You can create any number of other filters that will snag any emails you know are only optional to deal with. The lower number of unopened emails taunting you allows you to focus on the messages that are of the highest importance.
This practice differs from using something like SaneBox, which is an email management software program that integrates with IMAP and Exchange Web Services (EWS) email accounts. SaneBox’s primary function is to filter messages that it algorithmically deems unimportant into a folder for later processing. But the filter creates two different buckets in which you operate differently. So, in essence, you now have two piles of unopened mail to sort through. This can still contribute to feelings of overwhelm because you haven’t prioritized the emails.
Your inbox is a place for work, for productivity, and for getting things done. Using the Pareto Principle, the optional folder holds emails that do not require your immediate attention, allowing you to focus on the emails that are most important—the ones driving your results. The beauty of this system is that just knowing all of the emails in your optional folder are optional, you can fly through them much faster when you’re ready to give them your attention.
So when I look at my inbox, I can quickly determine first: what I can simply discard; what I can deal with by delegating to one of my team members; and what items I’m going to defer to another time, when I can give the situation more of my attention. No other choices, no other options. Delete, Do, Defer.
We discussed Inbox Zero earlier in this article, but here is what the full process may look like when taking into account the Pareto principle:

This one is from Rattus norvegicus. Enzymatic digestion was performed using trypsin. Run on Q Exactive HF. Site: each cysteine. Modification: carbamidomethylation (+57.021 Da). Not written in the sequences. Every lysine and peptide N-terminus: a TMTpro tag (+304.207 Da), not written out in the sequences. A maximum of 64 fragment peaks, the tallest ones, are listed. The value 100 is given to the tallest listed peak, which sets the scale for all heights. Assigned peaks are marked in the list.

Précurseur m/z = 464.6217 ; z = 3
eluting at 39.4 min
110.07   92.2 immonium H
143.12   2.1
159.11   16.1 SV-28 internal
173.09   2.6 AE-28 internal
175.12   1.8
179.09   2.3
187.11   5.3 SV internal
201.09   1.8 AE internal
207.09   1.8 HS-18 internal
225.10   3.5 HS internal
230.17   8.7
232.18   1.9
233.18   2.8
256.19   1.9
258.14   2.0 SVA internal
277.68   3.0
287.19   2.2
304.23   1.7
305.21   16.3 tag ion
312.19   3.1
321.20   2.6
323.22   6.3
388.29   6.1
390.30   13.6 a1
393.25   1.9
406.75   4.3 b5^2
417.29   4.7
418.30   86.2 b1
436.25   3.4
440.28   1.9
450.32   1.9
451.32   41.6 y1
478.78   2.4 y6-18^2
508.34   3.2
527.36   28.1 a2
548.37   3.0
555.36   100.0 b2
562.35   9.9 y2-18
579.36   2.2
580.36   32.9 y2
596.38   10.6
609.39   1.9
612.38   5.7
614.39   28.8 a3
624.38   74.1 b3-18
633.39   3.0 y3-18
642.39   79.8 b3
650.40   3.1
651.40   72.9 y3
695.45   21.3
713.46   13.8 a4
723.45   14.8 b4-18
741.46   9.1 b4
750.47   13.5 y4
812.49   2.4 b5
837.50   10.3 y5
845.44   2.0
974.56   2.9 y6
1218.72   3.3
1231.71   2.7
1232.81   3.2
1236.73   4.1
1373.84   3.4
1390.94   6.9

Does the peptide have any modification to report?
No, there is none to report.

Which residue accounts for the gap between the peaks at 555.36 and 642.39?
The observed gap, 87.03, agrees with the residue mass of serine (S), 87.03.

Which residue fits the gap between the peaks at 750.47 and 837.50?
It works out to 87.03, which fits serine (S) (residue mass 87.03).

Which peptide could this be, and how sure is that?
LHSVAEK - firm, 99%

- Every time you sign in, process your email according to the 3Ds (Delete, Do, Defer).
- Consolidate your current folders. You don’t need more than an inbox and an optional folder.
- Create an optional folder by filtering anything with the word “unsubscribe.” This separates the essential from the optional. This way, you are starting with a more streamlined version of your inbox (Thanks Pareto!).
- Archive anything older than 14 days. You probably don’t need it anymore.
- Attend to the emails that need to/can be processed immediately (ideally 5 minutes or less).
- Set up a scheduling tool like Calendly or ScheduleOnce and a follow-up tool like Followup.cc or Followupthen.com if your email tool doesn’t have these functions built in. This will allow you to handle the “defer” emails.
- You can then process the optional folder when you have time.
If you apply the practice first to your email, you can efficiently get to Inbox Zero. Then as you maintain Inbox Zero, you will start to feel the relief that comes along with that practice.
Click below to learn more about the Less Doing, More Living system (includes the Inbox Zero system) and get control of your email inbox–and your life.
It’s Time To Manage Your Email…And Your Life
Look at this exercise as an opportunity to change your perspective. If you view email as this horrible thing, you’re not going to want to engage with it at all. If you change your perspective about it entirely, all of a sudden it becomes something useful.
Most people look at email, phone, text message, and instant messenger as if they’re leashes that anyone in the world can use to pull on you whenever they want. But you can change your mindset to embrace the fact that these are great tools with which to communicate with the world. It’s not that you’re making yourself available, it’s that you’re making resources available to you.
What email management hacks, tips and strategies do you use? Also, let me know if you have any questions. I am happy to help.